BONES AND ALL: chronicle

BONES AND ALL: chronicle

If Taylor Russell confirms the good that we thought of her since WAVES, Timothée Chalamet downright burns the screen. A film that leaves you breathless.

It’s a bit of LA BALADE SAUVAGE that we distinguish in the romantic road movie that is in part BONES AND ALL. But it is above all something more Stephen-King-esque that permeates the film, when these creatures thirsty for the lives of others, as virginal as others seem ancestral, tread this rural America in search of bodies in the agony. We thought a lot about DOCTOR SLEEP and the True Knot in front of this caste of predatory humans, cannibals of course, but endowed with the sensuality that is generally reserved for vampires. Failing to remake a classic of horror cinema again (SUSPIRIA by Dario Argento) and to attract the wrath of purists, the Italian Luca Guadagnino prefers to set his new horror film with pure Americana, grim settings and unpredictable rednecks. As if his two heroes Maren (Taylor Russell) and Lee (Timothée Chalamet), lost, dirty and desperate young fugitives, were still too good for this earthy butt campaign, the director displays an assumed disgust for everything that is not not them. Sully (Mark Rylance), who teaches Maren to work on her patience, her flair, the art of dissimulation, is an awful and toxic mentor. Two guys (David Gordon Green and Michael Stuhlbarg) whom Maren and Lee meet on the road to Missouri are such caricatures of lousy people that Guadagnino can no longer hide his dislike for the America he portrays. This displayed disgust can serve to reinforce the grotesqueness of certain scenes (notably in a psychiatric hospital) as long as one adheres to it. But when it goes too far, when it comes close to the Grand-Guignol, we pick up and yearn to rediscover the strange tenderness of an adolescent passion. Guadagnino always manages to re-enchant his film thanks to the love, unconditional this one, that he devotes to his two heroes, a couple of sensitive and on edge killers. If the delicacy and subtlety of Taylor Russell quickly won our support, we are surprised to be carried away again and again by Timothée Chalamet. As soon as he appears, the image becomes magnetic. Something irrational, between attraction and repulsion (thank you for the feverish zooms), something deeply sexual, emerges from his character and makes him, de facto, a kind of irresistible neo-Lestat. Animal, casual and resolutely heroic, Lee recalls the romantic figures of the cinema of the 90s when Eros and Thanatos struck the charisma of a single and same actor who permeated the screen durably. Impossible to forget certain images of BONES AND ALL, which stick to your skin.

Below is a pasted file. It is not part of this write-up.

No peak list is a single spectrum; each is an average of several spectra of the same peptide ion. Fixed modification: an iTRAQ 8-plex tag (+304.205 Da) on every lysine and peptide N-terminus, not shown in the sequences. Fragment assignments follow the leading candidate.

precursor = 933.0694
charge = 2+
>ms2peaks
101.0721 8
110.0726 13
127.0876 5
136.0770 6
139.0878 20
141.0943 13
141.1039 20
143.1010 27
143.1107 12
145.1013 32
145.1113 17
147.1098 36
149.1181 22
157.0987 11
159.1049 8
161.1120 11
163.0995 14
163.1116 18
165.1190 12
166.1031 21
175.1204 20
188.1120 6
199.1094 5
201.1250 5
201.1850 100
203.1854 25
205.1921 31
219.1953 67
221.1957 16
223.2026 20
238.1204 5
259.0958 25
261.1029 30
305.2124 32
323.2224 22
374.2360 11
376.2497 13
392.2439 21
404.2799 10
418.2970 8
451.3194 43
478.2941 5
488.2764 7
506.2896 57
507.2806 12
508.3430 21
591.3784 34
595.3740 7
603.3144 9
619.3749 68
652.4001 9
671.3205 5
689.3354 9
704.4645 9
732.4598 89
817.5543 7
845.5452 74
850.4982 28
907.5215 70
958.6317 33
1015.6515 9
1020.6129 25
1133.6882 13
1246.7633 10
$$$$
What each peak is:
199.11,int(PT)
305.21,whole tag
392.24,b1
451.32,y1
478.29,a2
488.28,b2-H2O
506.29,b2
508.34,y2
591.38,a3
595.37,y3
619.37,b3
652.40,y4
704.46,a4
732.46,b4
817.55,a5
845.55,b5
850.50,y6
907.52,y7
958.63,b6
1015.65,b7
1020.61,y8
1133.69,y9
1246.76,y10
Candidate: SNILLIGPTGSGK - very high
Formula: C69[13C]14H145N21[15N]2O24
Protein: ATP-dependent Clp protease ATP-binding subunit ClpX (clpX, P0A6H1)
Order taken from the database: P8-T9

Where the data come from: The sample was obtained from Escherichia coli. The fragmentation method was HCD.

By Luca Guadagnino. With Timothée Chalamet, Taylor Russell, Mark Rylance. United States. 2h10. In theaters November 23

4 stars

BONES AND ALL: chronicle